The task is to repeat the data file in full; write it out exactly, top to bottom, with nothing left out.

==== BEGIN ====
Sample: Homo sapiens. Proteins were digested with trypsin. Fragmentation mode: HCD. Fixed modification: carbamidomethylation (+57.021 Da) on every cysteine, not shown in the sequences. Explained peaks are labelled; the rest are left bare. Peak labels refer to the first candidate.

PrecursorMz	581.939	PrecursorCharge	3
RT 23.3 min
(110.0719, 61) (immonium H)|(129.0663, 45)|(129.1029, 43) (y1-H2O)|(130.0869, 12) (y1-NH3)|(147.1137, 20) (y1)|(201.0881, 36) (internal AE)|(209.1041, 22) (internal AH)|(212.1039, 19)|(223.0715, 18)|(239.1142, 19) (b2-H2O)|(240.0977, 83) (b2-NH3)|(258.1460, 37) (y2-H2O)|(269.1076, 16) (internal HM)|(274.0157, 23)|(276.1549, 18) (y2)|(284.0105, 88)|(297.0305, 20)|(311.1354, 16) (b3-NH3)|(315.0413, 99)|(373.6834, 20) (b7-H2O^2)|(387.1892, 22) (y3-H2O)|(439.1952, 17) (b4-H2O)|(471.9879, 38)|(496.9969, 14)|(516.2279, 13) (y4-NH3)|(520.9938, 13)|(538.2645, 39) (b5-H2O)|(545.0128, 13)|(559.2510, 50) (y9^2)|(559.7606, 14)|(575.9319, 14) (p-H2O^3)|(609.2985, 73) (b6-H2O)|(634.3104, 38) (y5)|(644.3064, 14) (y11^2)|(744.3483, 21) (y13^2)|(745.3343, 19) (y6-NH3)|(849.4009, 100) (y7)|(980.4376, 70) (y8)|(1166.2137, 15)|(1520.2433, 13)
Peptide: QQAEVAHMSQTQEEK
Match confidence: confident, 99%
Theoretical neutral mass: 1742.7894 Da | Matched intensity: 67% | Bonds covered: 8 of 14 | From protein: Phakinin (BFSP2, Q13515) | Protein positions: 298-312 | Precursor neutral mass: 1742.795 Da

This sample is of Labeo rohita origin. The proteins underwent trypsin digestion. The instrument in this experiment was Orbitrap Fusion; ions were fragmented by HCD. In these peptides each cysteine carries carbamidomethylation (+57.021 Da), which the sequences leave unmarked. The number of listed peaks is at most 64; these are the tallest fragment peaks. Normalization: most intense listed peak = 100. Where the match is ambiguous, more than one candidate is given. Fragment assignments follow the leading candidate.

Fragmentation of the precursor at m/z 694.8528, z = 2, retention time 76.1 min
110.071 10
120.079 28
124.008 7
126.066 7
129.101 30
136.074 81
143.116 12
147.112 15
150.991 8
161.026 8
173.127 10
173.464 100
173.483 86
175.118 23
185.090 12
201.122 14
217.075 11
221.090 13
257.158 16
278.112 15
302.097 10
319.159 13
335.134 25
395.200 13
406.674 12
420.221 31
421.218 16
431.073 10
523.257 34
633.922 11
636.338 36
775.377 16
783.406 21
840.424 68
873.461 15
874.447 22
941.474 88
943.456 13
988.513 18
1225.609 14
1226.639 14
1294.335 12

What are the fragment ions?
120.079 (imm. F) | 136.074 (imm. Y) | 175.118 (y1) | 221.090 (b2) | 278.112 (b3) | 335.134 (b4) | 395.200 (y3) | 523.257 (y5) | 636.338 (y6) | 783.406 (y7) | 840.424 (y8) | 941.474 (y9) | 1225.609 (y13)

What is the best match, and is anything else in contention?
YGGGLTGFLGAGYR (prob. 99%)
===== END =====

Sample: Homo sapiens. Proteins were digested with trypsin. Fragmentation mode: HCD. Fixed modification: carbamidomethylation (+57.021 Da) on every cysteine, not shown in the sequences. Explained peaks are labelled; the rest are left bare. Peak labels refer to the first candidate.

PrecursorMz	581.939	PrecursorCharge	3
RT 23.3 min
(110.0719, 61) (immonium H)|(129.0663, 45)|(129.1029, 43) (y1-H2O)|(130.0869, 12) (y1-NH3)|(147.1137, 20) (y1)|(201.0881, 36) (internal AE)|(209.1041, 22) (internal AH)|(212.1039, 19)|(223.0715, 18)|(239.1142, 19) (b2-H2O)|(240.0977, 83) (b2-NH3)|(258.1460, 37) (y2-H2O)|(269.1076, 16) (internal HM)|(274.0157, 23)|(276.1549, 18) (y2)|(284.0105, 88)|(297.0305, 20)|(311.1354, 16) (b3-NH3)|(315.0413, 99)|(373.6834, 20) (b7-H2O^2)|(387.1892, 22) (y3-H2O)|(439.1952, 17) (b4-H2O)|(471.9879, 38)|(496.9969, 14)|(516.2279, 13) (y4-NH3)|(520.9938, 13)|(538.2645, 39) (b5-H2O)|(545.0128, 13)|(559.2510, 50) (y9^2)|(559.7606, 14)|(575.9319, 14) (p-H2O^3)|(609.2985, 73) (b6-H2O)|(634.3104, 38) (y5)|(644.3064, 14) (y11^2)|(744.3483, 21) (y13^2)|(745.3343, 19) (y6-NH3)|(849.4009, 100) (y7)|(980.4376, 70) (y8)|(1166.2137, 15)|(1520.2433, 13)
Peptide: QQAEVAHMSQTQEEK
Match confidence: confident, 99%
Theoretical neutral mass: 1742.7894 Da | Matched intensity: 67% | Bonds covered: 8 of 14 | From protein: Phakinin (BFSP2, Q13515) | Protein positions: 298-312 | Precursor neutral mass: 1742.795 Da

This sample is of Labeo rohita origin. The proteins underwent trypsin digestion. The instrument in this experiment was Orbitrap Fusion; ions were fragmented by HCD. In these peptides each cysteine carries carbamidomethylation (+57.021 Da), which the sequences leave unmarked. The number of listed peaks is at most 64; these are the tallest fragment peaks. Normalization: most intense listed peak = 100. Where the match is ambiguous, more than one candidate is given. Fragment assignments follow the leading candidate.

Fragmentation of the precursor at m/z 694.8528, z = 2, retention time 76.1 min
110.071 10
120.079 28
124.008 7
126.066 7
129.101 30
136.074 81
143.116 12
147.112 15
150.991 8
161.026 8
173.127 10
173.464 100
173.483 86
175.118 23
185.090 12
201.122 14
217.075 11
221.090 13
257.158 16
278.112 15
302.097 10
319.159 13
335.134 25
395.200 13
406.674 12
420.221 31
421.218 16
431.073 10
523.257 34
633.922 11
636.338 36
775.377 16
783.406 21
840.424 68
873.461 15
874.447 22
941.474 88
943.456 13
988.513 18
1225.609 14
1226.639 14
1294.335 12

What are the fragment ions?
120.079 (imm. F) | 136.074 (imm. Y) | 175.118 (y1) | 221.090 (b2) | 278.112 (b3) | 335.134 (b4) | 395.200 (y3) | 523.257 (y5) | 636.338 (y6) | 783.406 (y7) | 840.424 (y8) | 941.474 (y9) | 1225.609 (y13)

What is the best match, and is anything else in contention?
YGGGLTGFLGAGYR (prob. 99%)